11 March 2016

Early this year, the humanitarian organisation Médecins Sans Frontières (MSF) was granted permission to build a camp near the makeshift settlement of Grande-Synthe, where thousands of people were living in appalling conditions. The camp, which has the capacity to house 2,500 people, officially opened on Monday 7 March. It was built after a request from the Mayor of Grande-Synthe and is co-financed by the local authority and MSF. However, just a few days after it opened, the French national authorities questioned its adequacy and threatened to close down the camp

Hundreds of people have already moved into the camp, and are now living in heated wooden shelters. While conditions represent a definite improvement, both MSF and refugees themselves know that it is only a short-term solution. Many refugees are still set on trying to reach the UK and, while grateful for the improvement, are wary of the sense of permanence that these new structures may bring. “We were sleeping in thick mud, we were ill, so of course this is better… but I don’t know how long I will stay here,” said a Kurd refugee with his mind set on the UK.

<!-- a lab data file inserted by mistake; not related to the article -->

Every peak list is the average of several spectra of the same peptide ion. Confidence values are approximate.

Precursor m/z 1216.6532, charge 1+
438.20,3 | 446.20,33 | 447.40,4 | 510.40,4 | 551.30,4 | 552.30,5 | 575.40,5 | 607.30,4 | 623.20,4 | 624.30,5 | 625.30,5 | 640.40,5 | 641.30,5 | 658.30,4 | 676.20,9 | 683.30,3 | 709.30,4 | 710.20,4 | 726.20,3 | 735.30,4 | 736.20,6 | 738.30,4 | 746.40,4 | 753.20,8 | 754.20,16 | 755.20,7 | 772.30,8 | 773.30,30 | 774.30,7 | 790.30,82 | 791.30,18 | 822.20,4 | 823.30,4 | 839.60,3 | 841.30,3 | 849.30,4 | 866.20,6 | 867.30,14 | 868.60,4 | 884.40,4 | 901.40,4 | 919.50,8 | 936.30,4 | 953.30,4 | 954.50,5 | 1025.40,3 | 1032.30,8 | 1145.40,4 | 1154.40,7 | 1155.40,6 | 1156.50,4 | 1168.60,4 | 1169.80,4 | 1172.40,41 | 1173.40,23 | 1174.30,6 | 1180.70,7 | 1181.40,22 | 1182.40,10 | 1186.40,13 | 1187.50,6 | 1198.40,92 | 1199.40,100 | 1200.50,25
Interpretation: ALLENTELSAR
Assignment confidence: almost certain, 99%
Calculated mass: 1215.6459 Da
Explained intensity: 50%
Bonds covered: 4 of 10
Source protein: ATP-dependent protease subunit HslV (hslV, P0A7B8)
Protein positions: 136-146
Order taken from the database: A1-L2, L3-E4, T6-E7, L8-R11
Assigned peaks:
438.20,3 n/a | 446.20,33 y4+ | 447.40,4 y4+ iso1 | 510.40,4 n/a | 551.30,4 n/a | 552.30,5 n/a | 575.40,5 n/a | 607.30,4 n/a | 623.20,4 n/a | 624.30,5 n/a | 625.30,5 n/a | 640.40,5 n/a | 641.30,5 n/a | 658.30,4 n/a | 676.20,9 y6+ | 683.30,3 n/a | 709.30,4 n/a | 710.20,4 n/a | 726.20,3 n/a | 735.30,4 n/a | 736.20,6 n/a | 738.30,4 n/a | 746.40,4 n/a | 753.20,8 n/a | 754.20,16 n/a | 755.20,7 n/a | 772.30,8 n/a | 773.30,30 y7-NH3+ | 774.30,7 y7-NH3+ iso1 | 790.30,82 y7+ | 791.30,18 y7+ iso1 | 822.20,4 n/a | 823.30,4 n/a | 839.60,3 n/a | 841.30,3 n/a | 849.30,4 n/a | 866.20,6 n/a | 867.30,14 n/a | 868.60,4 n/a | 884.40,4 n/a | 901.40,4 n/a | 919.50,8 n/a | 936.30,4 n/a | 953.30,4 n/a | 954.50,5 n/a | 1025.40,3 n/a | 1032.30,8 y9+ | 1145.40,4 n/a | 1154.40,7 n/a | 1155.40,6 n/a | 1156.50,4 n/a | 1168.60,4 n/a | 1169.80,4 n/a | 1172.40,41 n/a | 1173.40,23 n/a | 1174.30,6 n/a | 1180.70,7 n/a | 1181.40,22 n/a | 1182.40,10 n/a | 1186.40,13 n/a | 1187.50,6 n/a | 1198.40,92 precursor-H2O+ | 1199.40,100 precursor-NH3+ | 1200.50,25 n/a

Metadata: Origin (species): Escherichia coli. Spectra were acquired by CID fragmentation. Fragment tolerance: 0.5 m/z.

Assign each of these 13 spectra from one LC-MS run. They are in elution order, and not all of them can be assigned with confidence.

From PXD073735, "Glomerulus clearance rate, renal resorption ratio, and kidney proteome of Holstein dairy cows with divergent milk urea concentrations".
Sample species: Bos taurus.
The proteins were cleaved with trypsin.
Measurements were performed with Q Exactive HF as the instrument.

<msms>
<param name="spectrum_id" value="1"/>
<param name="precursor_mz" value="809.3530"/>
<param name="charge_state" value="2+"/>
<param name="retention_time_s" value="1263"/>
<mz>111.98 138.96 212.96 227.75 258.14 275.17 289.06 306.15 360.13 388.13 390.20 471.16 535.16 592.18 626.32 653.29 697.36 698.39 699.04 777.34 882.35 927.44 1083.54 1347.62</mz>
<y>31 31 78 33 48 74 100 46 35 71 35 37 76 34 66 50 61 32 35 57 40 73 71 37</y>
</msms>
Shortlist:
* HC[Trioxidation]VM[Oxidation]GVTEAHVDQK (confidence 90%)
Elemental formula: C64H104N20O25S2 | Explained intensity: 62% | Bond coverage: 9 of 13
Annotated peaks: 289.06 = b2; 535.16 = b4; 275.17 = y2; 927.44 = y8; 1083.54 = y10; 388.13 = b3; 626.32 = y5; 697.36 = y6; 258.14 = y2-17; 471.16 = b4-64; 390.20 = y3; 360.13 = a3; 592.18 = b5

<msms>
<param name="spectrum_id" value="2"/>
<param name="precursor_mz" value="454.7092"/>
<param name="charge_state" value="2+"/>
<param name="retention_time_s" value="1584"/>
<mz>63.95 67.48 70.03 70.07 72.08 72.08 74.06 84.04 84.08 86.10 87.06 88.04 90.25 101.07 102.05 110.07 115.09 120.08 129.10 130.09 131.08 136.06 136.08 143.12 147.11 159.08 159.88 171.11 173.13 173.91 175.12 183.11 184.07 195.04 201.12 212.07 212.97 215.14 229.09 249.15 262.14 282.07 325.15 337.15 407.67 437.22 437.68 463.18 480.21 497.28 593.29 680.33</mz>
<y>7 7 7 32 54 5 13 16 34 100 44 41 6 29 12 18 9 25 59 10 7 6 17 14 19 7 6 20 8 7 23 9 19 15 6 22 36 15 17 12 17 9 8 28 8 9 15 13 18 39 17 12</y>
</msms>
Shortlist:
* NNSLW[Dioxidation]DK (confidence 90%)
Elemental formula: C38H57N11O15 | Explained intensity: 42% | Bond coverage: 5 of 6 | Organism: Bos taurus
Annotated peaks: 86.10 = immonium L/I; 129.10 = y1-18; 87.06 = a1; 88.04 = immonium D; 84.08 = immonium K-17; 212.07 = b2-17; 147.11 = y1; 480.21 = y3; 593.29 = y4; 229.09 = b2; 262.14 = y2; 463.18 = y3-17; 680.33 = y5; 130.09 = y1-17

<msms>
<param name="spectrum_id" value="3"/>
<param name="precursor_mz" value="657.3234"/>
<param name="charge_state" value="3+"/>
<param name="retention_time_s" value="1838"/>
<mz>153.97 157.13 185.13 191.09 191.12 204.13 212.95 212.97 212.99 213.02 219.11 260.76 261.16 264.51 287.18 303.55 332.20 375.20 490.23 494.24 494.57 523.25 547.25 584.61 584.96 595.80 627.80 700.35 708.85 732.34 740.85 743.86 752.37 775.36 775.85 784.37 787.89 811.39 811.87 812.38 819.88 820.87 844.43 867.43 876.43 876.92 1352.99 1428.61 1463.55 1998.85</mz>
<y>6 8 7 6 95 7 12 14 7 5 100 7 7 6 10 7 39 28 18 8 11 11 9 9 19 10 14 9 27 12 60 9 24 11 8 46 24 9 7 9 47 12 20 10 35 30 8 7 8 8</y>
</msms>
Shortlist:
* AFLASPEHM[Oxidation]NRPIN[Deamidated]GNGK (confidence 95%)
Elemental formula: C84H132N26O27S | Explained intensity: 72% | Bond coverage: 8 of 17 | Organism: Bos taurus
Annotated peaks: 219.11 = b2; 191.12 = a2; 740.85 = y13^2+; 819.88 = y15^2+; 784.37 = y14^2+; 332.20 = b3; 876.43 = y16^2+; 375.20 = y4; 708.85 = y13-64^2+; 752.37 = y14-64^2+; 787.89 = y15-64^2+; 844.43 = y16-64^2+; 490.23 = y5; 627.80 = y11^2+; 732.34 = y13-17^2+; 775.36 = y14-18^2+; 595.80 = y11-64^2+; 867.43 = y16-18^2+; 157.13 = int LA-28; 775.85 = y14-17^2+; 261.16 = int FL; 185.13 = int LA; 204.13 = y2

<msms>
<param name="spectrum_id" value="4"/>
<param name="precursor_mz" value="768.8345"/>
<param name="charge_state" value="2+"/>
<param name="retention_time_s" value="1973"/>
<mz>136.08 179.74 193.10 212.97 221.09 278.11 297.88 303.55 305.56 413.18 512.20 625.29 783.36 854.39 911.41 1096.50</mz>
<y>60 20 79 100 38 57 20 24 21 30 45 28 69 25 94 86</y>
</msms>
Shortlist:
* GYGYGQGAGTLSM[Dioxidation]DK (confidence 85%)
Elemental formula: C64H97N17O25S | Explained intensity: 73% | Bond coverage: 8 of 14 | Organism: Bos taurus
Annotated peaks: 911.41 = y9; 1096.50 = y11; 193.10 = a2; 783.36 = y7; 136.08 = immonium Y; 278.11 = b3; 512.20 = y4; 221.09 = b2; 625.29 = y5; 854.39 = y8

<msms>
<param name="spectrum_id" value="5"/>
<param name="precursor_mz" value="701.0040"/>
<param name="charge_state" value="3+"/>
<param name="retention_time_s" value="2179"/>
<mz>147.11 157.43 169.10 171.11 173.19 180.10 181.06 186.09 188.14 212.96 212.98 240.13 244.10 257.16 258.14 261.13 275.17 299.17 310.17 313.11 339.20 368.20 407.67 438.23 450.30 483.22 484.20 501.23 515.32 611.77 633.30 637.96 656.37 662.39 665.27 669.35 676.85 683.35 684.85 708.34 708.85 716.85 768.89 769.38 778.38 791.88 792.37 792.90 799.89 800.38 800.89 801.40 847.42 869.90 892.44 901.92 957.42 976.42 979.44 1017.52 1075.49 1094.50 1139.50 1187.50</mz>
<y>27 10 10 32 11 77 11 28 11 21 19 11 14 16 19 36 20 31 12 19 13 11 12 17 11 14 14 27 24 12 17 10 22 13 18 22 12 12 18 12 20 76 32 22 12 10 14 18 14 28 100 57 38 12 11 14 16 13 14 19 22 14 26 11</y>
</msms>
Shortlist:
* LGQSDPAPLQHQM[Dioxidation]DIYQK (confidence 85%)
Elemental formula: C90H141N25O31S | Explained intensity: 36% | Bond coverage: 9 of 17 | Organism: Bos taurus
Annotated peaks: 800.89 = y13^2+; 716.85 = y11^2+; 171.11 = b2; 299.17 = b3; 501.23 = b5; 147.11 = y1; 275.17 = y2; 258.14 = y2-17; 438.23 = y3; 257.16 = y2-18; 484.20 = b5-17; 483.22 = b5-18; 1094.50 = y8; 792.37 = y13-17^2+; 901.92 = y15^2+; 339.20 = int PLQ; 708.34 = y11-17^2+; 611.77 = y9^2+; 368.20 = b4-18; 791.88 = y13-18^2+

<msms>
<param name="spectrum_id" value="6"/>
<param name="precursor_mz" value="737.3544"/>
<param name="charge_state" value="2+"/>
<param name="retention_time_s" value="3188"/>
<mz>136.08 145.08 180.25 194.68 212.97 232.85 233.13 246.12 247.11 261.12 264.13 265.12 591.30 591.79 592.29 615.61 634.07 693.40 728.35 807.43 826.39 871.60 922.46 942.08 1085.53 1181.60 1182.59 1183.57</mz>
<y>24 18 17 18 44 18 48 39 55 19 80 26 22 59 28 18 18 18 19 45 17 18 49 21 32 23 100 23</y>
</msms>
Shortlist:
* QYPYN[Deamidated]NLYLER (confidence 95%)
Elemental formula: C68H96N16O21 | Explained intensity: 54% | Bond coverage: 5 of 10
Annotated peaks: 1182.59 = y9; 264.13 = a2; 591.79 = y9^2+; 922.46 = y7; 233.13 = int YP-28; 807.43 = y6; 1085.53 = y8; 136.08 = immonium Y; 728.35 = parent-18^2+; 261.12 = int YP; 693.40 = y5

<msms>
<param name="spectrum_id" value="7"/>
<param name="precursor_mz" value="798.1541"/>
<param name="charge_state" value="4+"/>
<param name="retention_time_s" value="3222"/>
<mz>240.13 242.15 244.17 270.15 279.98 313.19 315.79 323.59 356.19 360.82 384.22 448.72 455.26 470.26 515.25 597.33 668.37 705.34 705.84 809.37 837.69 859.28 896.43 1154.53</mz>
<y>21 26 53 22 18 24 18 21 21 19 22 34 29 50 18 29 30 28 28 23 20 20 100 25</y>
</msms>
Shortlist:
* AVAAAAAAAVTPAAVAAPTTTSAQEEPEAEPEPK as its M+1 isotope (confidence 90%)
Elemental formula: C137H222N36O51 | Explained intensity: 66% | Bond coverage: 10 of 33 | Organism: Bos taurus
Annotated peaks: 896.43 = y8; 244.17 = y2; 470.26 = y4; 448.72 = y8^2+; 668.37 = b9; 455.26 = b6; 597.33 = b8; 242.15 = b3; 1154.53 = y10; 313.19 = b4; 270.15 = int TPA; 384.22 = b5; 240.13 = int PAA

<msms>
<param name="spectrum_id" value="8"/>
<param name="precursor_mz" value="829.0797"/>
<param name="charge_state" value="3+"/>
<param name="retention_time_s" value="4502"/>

In an unexpected development this week the mayor of Grande-Synthe received an official letter from the French authorities threatening to close the camp as its conditions are deemed “harmful to the safety of hundreds of people” and do not meet the adequate standards. Fully disregarding a ruling by French courts in November 2015 which ordered the French authorities to provide adequate reception conditions to refugees and migrants in northern France, the national authorities have instead decided to actively disrupt the meagre improvements made.

“The management of the inhuman conditions facing the refugees and migrants in Grande Synthe has been completely left up to the local Mayor and a handful of NGOs and volunteers for several months,” Jean François Dubost, Head of Asylum & Migration Programme at Amnesty International France, explained to the ECRE Weekly Bulletin. “It is incredible that the State choses to intervene at this moment and jeopardize the possibility for these people to have a roof over their head. The State’s intervention is supposedly based on their security concerns for the people to be re-housed but their security has never been more guaranteed than in this new camp.”


This article appeared in the ECRE Weekly Bulletin of 11 March 2016. You can subscribe to the Weekly Bulletin here.